Lemon Tree

Hi,
I am here in Texas and recently planted a lemon tree. It started producing little lemons but they turned real black and fell off. What can I do to prevent this from happening? I tried putting lime around the tree.
Rod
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snipped-for-privacy@gardenseenthefirst.net wrote:

Lime can kill citrus! Citrus wants an acidic soil, not an alkaline soil.
The little lemons died and fell off because the roots were disturbed during planting. You should not expect any fruit in the first year.
DO NOT FEED YOUR LEMON TREE! Feeding now encourages leaf growth before the roots are sufficiently established to supply sufficient water to the leaves. Next year, use a commercial citrus food spread in a circle under the outer edges of the top growth.
DO NOT OVERWATER! Citrus likes soil that is slightly moist and never wet. It needs deep irrigation after the top 2 inches of soil are dry. (This does not apply if the tree is a dwarf in a container. With a fast draining potting mix, citrus in containers may need to be watered daily in hot weather.)
Do you have any gardenias? Are they thiving? Citrus actually like the same care as gardenias, except that gardenias are hardier with respect to frost. They want fast draining, acidic soil that is moist but not soggy; protection against sunburn but lots of light; frequent but light feedings, with extra iron and zinc; and pruning only for aesthetics.
--
David E. Ross
Climate: California Mediterranean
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On Wed, 30 Apr 2008 23:50:36 +0100, bluesardine

How old is it?
What variety?
Rootbound?
ALL leaves turning yellow?
Can you post picture?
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www.shigandtrees.com
--
Sincerely,
John A. Keslick, Jr.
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My mistake: http://www.shigoandtrees.com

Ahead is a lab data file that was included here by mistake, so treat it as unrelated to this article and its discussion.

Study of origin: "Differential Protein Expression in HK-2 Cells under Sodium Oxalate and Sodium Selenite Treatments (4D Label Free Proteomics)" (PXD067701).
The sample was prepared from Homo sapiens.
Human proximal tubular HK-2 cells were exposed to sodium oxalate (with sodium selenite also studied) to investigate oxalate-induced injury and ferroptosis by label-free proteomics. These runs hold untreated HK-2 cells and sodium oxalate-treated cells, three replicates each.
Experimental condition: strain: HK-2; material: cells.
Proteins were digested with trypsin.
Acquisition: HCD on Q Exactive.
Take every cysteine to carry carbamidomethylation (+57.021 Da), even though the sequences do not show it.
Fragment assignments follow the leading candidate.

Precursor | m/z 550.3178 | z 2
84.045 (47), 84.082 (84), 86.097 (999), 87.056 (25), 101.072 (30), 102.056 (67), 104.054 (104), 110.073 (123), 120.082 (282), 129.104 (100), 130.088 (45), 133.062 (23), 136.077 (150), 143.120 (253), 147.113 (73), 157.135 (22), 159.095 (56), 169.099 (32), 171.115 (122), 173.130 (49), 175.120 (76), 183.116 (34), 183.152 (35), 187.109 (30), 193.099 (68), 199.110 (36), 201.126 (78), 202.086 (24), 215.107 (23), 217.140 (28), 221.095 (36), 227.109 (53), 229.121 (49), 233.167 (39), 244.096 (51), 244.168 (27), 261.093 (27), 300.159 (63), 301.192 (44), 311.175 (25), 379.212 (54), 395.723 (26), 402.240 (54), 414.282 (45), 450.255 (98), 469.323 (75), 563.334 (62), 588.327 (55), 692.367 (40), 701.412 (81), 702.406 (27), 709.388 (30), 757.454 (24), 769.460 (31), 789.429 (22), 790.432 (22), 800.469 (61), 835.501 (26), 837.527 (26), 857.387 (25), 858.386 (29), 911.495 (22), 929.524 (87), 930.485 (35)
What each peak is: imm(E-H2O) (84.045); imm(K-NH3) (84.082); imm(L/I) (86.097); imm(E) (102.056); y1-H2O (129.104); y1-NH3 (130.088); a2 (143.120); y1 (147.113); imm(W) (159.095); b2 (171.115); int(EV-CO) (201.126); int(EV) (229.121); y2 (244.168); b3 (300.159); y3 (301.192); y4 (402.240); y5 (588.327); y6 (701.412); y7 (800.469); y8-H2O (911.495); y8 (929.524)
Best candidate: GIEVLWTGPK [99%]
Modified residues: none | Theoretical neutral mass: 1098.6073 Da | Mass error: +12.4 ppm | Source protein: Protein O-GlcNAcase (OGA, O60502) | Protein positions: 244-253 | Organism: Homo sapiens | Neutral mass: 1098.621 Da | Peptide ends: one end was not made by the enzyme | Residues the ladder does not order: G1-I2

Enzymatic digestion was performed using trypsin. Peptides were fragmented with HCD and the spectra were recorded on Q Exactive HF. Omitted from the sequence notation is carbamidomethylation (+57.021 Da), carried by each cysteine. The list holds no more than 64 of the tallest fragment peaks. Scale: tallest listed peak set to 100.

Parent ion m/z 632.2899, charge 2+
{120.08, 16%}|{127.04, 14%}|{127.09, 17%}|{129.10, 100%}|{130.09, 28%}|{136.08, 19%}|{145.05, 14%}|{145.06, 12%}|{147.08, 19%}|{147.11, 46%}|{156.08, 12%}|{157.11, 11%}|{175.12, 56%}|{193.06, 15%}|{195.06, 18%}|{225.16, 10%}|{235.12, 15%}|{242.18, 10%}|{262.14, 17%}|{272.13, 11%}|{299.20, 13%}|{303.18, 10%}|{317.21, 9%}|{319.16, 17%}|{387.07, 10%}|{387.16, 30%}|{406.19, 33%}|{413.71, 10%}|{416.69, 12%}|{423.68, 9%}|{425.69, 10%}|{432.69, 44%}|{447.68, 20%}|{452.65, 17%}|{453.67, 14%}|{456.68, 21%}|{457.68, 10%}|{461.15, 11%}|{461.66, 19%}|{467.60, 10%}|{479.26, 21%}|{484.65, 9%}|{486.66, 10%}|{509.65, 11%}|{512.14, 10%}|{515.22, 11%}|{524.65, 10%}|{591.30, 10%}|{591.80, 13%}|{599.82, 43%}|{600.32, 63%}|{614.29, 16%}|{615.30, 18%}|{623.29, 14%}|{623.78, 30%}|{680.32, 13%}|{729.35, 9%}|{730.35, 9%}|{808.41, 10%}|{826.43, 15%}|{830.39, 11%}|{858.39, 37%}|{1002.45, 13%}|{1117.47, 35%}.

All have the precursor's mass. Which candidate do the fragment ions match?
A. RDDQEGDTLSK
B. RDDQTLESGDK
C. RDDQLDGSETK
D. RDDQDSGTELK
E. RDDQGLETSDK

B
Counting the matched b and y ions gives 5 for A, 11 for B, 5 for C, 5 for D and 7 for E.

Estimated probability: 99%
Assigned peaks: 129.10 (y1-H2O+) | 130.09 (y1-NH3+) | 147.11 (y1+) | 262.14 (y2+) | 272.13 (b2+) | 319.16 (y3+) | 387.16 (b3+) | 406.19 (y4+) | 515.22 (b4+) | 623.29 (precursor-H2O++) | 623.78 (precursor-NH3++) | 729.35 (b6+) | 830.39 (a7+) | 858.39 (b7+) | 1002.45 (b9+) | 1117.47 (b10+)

is the correct address for ideas.
John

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Yellow leaves in citrus are a sign of several things but this is probably a mineral deficiency. Feed during the growing season (spring and summer) with high nitrogen fertiliser (eg chicken manure) or "citrus food". Don't overdose especially if using the granulated synthetic chemicals which is very strong or all the leaves will fall off. Several small feeds are better than one big one and water it in well. If this is the problem you will see results in a few months. If this doesn't work give them some trace element supplement.
David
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however provide food for heterotrophs like humans. While your advice may be a good thing, calling fertilizers plant food is not. People who say they feed trees flunked photosynthesis. Providing essential elements sounds like a promising treatment if they are really lacking. The problem is that no one has done optimal fertility research for trees to understand exactly what elements are lacking. No one really cares about that research. However they fund research they do not understand.
Its hard to properly mulch a tree in a pot. That's you problem right there. If the pot was huge that would be better. Composted wood and leaves will provide many essential elements while stimulating benefical bacteria and micros in soil that make elements avalaible, when applied correctly.
here are two articles addressing the "feeding of trees" Troubles in the Rhizosphere http://www.treedictionary.com/DICT2003/shigo/RHIZO.html Improper Fertilization (See A Touch of Chemistry) http://www.treedictionary.com/DICT2003/shigo/CHEM.html